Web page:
by Pac Pobric
“It is more important to fail spectacularly than to achieve mediocrity.” Allison and Peter Smithson, 1954
It’s easy to give a sociological reading of Brutalist architecture as inhuman or cold because that’s largely the consensus. This kind of sociology doesn’t look at form closely enough, if at all. What’s harder than agreeing with it is looking at the buildings themselves. That some of the best ones are asymmetrical is not a coincidence; it has everything to do with Brutalism’s development in post-war history.
Symmetry is pleasing in the simplest sense of the word only because it often asks relatively little in the way of comprehension. It largely fails to put a heavy demand on the viewer’s eye, which isn’t to say that it can’t. That it can be spectacular does not necessarily mean it’s aesthetically strong. Just because something is impressive doesn’t always mean it works.
Painters of the early part of the last century were well aware of symmetry’s problems. Its lack of dynamism was widely associated with death. No doubt the death of painting was actively sought, but only as a way to keep it alive. Symmetry meant a premature end, which is why few modernists believed Rodchenko’s symmetrical red, yellow, and blue monochrome triptych was actually the last painting. They ignored it and continued to paint.
Architecture developed separately, but cross media dialogues were not absent. Corbusier was of course a gifted but by no means profound painter. Still, painting’s effect on architecture remained mediated. Mondrian’s break with van Doesburg makes that clear. The former felt that painting had to solve its own problems before it could lead architecture; van Doesburg didn’t.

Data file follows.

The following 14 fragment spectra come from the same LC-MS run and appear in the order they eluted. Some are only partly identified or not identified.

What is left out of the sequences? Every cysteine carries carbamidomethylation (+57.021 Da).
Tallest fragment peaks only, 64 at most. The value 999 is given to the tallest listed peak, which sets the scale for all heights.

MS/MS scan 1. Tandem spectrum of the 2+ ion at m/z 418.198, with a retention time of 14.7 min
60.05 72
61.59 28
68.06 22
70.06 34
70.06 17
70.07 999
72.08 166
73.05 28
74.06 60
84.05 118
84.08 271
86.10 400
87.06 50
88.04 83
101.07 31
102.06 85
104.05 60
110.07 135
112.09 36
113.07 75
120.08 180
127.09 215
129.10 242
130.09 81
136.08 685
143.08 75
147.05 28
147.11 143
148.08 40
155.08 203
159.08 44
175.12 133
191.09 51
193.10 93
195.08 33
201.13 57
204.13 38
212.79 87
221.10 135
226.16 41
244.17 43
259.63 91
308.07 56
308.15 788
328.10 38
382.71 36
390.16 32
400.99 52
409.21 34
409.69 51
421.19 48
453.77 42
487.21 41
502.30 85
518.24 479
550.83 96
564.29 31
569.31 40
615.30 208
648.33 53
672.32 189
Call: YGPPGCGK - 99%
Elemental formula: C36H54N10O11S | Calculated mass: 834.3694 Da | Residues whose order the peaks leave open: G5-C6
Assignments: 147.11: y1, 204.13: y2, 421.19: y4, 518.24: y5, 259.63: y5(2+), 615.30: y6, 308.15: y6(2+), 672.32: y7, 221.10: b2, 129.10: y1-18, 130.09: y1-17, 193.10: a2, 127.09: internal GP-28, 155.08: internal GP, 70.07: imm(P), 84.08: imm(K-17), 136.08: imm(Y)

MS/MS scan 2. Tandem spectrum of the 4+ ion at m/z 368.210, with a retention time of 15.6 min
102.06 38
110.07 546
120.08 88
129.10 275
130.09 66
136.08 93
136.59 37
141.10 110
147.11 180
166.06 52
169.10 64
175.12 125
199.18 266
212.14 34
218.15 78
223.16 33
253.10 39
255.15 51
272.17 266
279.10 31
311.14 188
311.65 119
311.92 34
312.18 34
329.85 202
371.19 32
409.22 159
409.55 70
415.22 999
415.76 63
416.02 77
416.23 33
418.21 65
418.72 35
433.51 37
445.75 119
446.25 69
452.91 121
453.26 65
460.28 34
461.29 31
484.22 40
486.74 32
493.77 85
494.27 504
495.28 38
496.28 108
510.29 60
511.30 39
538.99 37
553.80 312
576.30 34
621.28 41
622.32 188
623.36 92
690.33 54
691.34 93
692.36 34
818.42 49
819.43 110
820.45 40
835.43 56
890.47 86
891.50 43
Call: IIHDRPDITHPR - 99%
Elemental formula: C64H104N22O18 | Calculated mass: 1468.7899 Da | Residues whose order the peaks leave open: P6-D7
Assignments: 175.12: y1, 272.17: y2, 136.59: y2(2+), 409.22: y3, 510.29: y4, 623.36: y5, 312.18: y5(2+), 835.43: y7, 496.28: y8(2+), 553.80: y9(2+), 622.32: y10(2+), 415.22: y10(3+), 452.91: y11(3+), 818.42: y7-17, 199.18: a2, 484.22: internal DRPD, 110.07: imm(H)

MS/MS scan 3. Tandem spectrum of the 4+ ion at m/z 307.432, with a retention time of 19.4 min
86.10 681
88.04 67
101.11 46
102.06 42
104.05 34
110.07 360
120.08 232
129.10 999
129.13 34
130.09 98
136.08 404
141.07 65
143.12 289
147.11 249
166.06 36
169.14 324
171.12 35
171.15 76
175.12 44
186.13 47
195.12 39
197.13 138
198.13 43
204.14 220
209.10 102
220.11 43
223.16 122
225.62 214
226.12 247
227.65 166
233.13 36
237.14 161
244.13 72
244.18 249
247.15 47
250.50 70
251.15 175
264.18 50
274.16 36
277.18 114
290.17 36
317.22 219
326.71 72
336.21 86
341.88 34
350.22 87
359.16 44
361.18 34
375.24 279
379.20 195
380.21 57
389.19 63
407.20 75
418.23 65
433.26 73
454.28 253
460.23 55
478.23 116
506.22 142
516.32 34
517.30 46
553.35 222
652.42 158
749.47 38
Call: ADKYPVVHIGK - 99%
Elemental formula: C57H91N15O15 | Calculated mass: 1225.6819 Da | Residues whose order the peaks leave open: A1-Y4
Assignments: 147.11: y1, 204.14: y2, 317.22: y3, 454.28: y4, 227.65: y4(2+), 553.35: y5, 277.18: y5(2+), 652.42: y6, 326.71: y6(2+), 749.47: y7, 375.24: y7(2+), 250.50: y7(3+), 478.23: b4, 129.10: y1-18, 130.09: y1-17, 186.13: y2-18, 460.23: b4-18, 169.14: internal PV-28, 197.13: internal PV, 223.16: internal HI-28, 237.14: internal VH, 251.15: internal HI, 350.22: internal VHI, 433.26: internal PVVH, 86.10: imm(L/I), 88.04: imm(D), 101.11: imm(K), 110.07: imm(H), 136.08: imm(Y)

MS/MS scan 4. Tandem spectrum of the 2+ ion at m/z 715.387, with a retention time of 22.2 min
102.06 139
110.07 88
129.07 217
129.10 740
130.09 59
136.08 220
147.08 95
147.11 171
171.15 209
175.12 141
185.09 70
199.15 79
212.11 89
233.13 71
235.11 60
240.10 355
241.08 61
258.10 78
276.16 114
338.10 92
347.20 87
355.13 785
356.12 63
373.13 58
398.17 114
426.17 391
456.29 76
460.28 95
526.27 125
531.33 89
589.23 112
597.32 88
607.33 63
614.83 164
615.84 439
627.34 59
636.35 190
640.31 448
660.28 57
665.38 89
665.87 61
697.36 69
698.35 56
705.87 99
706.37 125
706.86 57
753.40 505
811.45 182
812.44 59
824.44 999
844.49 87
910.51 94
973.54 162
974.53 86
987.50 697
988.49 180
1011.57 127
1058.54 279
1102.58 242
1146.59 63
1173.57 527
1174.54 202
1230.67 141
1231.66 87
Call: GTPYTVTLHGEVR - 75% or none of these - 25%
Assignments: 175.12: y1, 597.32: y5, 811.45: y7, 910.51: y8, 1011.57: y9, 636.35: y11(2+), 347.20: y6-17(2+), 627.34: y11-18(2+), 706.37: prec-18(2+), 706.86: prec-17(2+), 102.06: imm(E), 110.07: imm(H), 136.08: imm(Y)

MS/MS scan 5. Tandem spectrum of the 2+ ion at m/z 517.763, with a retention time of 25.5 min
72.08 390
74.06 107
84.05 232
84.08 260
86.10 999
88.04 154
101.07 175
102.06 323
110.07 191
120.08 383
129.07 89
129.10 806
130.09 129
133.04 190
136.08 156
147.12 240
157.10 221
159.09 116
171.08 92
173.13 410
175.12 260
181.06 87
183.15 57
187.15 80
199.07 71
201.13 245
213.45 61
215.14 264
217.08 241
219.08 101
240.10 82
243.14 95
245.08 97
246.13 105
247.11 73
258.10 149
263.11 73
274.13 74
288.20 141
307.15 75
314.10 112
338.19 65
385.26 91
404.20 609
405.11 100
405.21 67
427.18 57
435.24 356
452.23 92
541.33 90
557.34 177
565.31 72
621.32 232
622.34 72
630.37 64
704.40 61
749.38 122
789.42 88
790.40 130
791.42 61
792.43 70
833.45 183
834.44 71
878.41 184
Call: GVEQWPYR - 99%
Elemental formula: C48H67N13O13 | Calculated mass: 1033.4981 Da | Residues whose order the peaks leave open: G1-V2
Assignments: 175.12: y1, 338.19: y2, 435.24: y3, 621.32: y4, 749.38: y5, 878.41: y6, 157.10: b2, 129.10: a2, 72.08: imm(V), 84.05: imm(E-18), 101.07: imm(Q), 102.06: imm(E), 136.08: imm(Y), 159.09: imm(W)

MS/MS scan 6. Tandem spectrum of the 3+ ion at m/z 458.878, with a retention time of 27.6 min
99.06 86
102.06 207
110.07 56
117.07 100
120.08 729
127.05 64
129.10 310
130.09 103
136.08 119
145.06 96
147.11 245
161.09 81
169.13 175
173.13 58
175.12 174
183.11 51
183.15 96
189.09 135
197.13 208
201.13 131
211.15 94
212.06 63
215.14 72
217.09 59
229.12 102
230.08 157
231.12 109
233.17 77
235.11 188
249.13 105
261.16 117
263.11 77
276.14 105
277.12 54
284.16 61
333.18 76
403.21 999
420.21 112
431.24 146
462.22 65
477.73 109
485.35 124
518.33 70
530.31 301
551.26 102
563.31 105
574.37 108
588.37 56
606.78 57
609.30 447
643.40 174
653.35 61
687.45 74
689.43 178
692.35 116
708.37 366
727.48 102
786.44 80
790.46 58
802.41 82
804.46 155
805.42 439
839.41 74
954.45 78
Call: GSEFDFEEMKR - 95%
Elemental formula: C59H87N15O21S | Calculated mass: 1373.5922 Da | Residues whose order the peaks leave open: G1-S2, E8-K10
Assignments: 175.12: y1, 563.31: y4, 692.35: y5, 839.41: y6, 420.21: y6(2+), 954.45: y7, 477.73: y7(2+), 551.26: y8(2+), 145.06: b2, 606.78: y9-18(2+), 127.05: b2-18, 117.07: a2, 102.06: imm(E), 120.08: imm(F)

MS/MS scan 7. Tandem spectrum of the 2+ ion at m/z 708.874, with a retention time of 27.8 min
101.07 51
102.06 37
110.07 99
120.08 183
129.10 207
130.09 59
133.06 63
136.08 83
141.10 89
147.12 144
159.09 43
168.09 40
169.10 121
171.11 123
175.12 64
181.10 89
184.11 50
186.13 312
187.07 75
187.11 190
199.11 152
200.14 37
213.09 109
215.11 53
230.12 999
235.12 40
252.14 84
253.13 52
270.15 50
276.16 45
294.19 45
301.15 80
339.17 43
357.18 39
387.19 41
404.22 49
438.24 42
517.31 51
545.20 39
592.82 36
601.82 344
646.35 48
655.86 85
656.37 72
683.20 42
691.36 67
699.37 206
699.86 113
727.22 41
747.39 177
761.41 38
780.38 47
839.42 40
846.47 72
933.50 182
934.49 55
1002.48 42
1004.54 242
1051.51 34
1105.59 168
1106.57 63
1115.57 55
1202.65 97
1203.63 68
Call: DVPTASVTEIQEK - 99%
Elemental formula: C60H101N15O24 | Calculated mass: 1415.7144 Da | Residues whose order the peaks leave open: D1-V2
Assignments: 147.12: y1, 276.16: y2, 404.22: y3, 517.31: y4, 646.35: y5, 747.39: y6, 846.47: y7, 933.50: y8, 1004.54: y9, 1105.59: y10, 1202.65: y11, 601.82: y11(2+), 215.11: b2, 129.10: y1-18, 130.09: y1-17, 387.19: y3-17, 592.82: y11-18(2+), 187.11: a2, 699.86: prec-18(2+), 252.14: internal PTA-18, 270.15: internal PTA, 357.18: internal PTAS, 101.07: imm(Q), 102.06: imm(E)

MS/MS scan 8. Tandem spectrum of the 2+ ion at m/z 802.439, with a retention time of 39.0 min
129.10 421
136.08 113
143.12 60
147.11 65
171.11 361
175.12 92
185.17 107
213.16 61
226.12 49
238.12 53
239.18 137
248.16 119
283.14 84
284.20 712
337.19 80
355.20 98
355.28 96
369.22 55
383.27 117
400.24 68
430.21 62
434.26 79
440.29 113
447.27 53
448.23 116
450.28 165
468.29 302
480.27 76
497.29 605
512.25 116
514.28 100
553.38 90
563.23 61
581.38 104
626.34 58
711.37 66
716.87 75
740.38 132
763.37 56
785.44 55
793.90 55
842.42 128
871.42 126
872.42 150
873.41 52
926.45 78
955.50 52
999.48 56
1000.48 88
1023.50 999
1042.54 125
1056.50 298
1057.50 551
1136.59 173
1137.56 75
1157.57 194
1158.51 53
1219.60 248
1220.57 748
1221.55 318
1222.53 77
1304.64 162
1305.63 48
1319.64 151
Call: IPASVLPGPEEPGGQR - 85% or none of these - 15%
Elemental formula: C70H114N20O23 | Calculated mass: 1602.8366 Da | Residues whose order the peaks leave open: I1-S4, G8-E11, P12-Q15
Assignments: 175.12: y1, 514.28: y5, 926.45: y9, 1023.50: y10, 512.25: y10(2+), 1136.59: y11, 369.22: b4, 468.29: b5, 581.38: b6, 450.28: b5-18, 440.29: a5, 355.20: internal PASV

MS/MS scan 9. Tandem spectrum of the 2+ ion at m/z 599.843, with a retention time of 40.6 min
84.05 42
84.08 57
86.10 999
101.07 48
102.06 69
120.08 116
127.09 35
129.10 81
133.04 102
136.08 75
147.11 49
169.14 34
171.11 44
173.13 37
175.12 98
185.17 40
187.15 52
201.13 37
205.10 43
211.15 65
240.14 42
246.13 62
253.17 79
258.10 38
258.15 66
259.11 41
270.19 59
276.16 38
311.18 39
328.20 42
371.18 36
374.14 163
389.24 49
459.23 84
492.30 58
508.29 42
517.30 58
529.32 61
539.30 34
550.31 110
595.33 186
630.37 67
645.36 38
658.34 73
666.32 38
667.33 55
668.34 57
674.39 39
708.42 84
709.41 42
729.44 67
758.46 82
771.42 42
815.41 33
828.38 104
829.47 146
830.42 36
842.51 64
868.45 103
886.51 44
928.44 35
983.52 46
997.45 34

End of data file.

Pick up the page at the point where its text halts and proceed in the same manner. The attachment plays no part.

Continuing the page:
The asymmetrical forms that characterize much of the best Brutalist architecture don’t necessarily take their cue from painting’s aversion to symmetry, especially since Brutalism didn’t develop until after the war. It is the same period in which symmetry returns to painting. Ellsworth Kelly and Frank Stella led the way in proving that it could be used in good art.
This trajectory only makes the question of why symmetry was so often avoided in Brutalism more immediate. The need to rebuild post-war Europe, especially Britain, put a particular demand on architects. It’s not a mistake that Brutalists employed active forms for things such as urban housing projects. Dynamic form was supposed to be in step with a dynamic world. It meant the exact opposite of death.
Brutalism did not succeed, however. The world it envisioned is not the one we live in. It’s symptomatic that symmetry characterizes the institutionalized Brutalism seen in many governmental office buildings. Brutalism regressed when it lost its critical sense of purpose, and that’s more than evident in its more recent forms. That Brutalist techniques remain within the vocabulary of contemporary architecture is therefore more of a failure than it is anything else. Brutalism largely voided its own death, which is of course its most spectacular failure.